If a surviving spouse is a beneficiary of life insurance for their deceased spouse then the surviving spouse is entitled to receive the entire payout from the life insurance policy; however the surviving spouse may be required to compensate the estate of the deceased if it can be proved that the insurance premiums that the deceased paid were excessive having regard to their income or station in life. However, the amount of premiums to be restored by the surviving spouse to the estate of the deceased shall in no way exceed the amount they received from the life insurance company under the insurance policy. [24]

Example: A junior factory worker (husband) who has a monthly salary of 15,000 Baht is married and has a life insurance policy for 3 million Baht with a yearly insurance premium of 25,000 Baht. The worker dies in an accident and his wife claims under the policy and receives the 3 million Baht. The administrator of the estate then claimed back part of the insurance premiums by arguing in court that the premiums were excessive taking into account the deceased’s salary level and position in society. The Court agreed and found that the premium (annual fee) should have been no more than 10,000 THB per year. Hence the surviving spouse was required to repay the estate 15,000 Baht x the number for years that the deceased held the life insurance policy.


Classes of Statutory Heirs

There are 2 kinds of statutory heirs according to section 1629 of the Civil and Commercial Code, these are as follows:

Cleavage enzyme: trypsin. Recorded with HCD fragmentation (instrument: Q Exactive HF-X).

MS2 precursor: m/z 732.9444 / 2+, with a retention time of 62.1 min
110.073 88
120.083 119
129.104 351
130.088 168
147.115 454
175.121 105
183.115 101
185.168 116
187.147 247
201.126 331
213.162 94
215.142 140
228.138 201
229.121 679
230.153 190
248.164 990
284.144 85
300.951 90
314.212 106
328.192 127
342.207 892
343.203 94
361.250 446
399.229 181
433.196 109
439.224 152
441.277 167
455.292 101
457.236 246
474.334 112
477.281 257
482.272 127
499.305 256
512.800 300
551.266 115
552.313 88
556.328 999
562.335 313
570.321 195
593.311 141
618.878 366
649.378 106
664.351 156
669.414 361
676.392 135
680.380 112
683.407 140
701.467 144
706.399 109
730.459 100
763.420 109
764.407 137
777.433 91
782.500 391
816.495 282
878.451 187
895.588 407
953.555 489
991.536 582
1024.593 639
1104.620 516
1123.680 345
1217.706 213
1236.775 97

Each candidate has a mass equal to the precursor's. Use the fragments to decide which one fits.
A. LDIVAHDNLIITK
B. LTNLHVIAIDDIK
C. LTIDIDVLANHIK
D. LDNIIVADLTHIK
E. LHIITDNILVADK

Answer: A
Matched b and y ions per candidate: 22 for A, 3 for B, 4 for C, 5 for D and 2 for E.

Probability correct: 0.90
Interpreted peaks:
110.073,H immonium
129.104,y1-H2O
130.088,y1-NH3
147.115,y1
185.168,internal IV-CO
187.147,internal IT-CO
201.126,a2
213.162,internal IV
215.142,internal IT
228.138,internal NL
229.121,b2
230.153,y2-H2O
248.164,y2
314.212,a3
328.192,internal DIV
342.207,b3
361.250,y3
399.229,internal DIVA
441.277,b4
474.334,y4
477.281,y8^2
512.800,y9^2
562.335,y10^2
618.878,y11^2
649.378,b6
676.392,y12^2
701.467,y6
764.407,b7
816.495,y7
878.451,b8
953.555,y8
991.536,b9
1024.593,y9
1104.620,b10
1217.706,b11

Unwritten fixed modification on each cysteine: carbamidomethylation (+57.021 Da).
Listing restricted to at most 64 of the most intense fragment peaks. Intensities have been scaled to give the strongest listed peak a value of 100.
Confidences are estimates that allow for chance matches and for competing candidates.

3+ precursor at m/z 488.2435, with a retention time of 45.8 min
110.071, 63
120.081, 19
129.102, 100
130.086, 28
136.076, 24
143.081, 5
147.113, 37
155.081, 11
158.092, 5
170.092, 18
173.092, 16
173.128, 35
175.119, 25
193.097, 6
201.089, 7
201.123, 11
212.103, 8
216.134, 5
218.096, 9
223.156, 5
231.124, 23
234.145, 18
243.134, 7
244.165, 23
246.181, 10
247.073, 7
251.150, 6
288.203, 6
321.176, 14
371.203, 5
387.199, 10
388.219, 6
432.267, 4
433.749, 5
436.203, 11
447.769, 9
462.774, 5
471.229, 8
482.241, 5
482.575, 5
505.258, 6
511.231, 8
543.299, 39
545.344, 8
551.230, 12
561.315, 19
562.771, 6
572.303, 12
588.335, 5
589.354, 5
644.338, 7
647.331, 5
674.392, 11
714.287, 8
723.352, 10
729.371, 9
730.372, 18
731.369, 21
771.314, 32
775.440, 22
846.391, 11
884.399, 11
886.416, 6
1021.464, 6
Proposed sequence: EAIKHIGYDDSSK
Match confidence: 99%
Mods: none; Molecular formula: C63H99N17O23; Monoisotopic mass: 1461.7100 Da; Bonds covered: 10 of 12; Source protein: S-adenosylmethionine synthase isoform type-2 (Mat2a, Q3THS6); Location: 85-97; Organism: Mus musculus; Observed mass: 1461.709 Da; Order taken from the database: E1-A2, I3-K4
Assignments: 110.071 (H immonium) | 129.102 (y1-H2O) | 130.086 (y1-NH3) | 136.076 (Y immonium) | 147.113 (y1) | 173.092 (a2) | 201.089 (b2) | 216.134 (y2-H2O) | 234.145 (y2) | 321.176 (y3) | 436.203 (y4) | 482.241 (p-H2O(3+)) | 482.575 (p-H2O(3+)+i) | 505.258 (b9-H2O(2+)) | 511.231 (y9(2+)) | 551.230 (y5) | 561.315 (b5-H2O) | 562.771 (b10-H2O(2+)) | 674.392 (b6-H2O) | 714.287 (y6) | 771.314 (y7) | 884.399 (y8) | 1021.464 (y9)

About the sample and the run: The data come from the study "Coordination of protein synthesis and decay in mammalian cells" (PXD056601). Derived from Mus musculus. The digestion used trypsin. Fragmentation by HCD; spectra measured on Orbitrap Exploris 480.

1. A spouse who was married to the deceased (registered);
  2. A relative according to the six (6) classes as follows:

Class 1 -  Descendants – These are defined as children, grandchildren, great grandchildren, etc. In case of the testator has children, grandchildren and great-grandchildren at the time of his death then only the children (legal children, illegitimate children who are acknowledged by the Father and adopted children) are entitled to inherit. However, if the testator does not have any children but does have grandchildren, then such grandchildren shall be entitled to inherit. However, if the de cujus doesn’t have children or grandchildren but does have great grandchildren then the great grandchild shall be entitled to inherit.

Class 2 -  Ascendant – These are the deceased’s mother and/or father.

Class 3 -  Brother or sister of the same mother and father (full-blood sibling)

Class 4 -  Brother or sister of the same mother or the same father (half-blood sibling)

Class 5 -  Grandfather and grandmother

Class 6 -  Uncle and Aunt



Different Ways that a Will can be made in Thailand:

Type 1 - In writing (the text could be typed by a lawyer or the testator or their legal representative)[25]

A will can be made in writing provided that: